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LSAT Writing Sample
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You most likely know that the LSAT has a 35-minute essay section. What you might not know is that the essay section has absolutely no effect on your overall score. Actually, there's a chance it won't even be read.
What's the lowdown on the LSAT essay section?
The writing prompt presents a decision problem. You are asked to make a choice between two positions or courses of action. Both of the choices are defensible, and you are given criteria and facts on which to base your decision. There is no "right" or "wrong" position to take on the topic, so the quality of your response is a function of how well your choice is supported and other choice is criticized.
I don't remember being told that we can bring a laptop, how are we going to type this?
You are not going to be typing the Writing Sample. This essay will have to be handwritten on the two pages of paper provided. So forget carpal tunnel worries; hand cramps will be your new problem.
How will the essay affect my LSAT score?
It doesn't. Yes, you read that right; you have to spend 35 minutes composing an essay that has no effect on your overall score. The essay itself isn't even scored separately. Only four sections of the LSAT contribute to your score: one Games section, two Arguments sections and one Reading Comprehension section.
Well, then, the essay must have some use?
Not really. There's a chance that your essay just may go totally unread. When you're done with your LSAT, the writing sample is photocopied and shipped off to the law schools you designated to receive your test scores. Do they actually read this essay? Most likely not. LSAT writing samples are rarely used to evaluate law school candidates, so no matter how well or poorly you did, this exercise will most likely not affect your admissions chances.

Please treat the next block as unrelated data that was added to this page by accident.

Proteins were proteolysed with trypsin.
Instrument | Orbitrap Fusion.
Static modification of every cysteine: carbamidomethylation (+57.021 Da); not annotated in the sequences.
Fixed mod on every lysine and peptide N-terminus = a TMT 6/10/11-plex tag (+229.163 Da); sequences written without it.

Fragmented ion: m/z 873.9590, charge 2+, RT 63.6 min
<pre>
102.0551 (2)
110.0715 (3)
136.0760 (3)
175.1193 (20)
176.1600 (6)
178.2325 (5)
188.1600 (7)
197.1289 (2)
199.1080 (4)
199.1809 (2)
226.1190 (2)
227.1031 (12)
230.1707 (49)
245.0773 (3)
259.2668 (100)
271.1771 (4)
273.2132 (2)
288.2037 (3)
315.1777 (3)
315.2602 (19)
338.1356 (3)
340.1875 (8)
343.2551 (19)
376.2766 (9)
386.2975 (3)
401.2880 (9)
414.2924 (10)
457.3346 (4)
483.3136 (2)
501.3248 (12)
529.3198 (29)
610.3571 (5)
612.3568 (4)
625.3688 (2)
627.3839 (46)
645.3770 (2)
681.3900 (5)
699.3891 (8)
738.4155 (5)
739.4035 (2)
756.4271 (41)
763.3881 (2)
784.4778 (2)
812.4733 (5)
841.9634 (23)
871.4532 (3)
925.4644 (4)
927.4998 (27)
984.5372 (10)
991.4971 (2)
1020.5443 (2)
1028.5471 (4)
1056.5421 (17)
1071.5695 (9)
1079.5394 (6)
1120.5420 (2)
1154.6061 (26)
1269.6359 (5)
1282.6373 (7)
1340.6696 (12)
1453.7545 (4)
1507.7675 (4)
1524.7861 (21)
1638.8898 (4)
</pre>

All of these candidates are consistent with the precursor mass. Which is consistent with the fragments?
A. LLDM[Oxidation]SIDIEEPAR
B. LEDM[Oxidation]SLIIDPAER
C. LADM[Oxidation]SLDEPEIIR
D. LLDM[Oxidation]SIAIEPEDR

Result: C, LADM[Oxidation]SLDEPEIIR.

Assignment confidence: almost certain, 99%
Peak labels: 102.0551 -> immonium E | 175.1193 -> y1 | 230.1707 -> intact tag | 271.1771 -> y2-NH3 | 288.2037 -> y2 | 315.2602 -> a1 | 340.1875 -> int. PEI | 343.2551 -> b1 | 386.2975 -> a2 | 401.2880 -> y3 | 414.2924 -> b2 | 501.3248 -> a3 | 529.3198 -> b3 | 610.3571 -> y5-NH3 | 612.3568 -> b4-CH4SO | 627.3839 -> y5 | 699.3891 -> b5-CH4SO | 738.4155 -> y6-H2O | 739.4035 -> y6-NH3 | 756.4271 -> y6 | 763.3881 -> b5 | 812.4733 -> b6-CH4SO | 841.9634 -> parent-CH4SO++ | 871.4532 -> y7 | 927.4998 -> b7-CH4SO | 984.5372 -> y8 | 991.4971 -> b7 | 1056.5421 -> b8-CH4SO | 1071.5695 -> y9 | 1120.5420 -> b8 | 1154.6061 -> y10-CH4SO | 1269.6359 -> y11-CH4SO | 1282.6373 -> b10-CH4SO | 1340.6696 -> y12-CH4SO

Are you saying that that I have to spend time writing an essay on one of the most stressful days of my life, and this essay is not even scored or used to evaluate me when I apply to law schools?
In a word, yes. You won't want to totally blow it off since the Writing Sample is quite easy to master, plus there's always the chance that a newbie law school admissions counselor acting all ambitious will read it, so it doesn't hurt to put some effort into it. By the same token, by no means should you sacrifice study time from other sections of the LSAT to work on the Writing Sample. So unless you're scoring in the 99th percentile, 99% of your study time should be spent mastering the sections that contribute to your score.
Okay, I won't totally blow it off. Tell me what I need to know.
When you are writing an essay for any type of standardized test, don't ever get it confused with writing a paper for an English class: They are not even on the same playing field. And even though they may not admit it, standardized test makers want only one thing: gaudy excess. They appreciate quantity more than quality, so keep it long and shoot for filling up all the lines. They also seem to enjoy paragraphs, so any crazy thoughts of condensing language into more efficient prose should disappear. And finally, they have developed a Pavlovian response to big, pretentious words. So when they come across a world like "Pavlovian," expect sheer enthusiasm.
I need to sit down and prepare for this test. What should I do?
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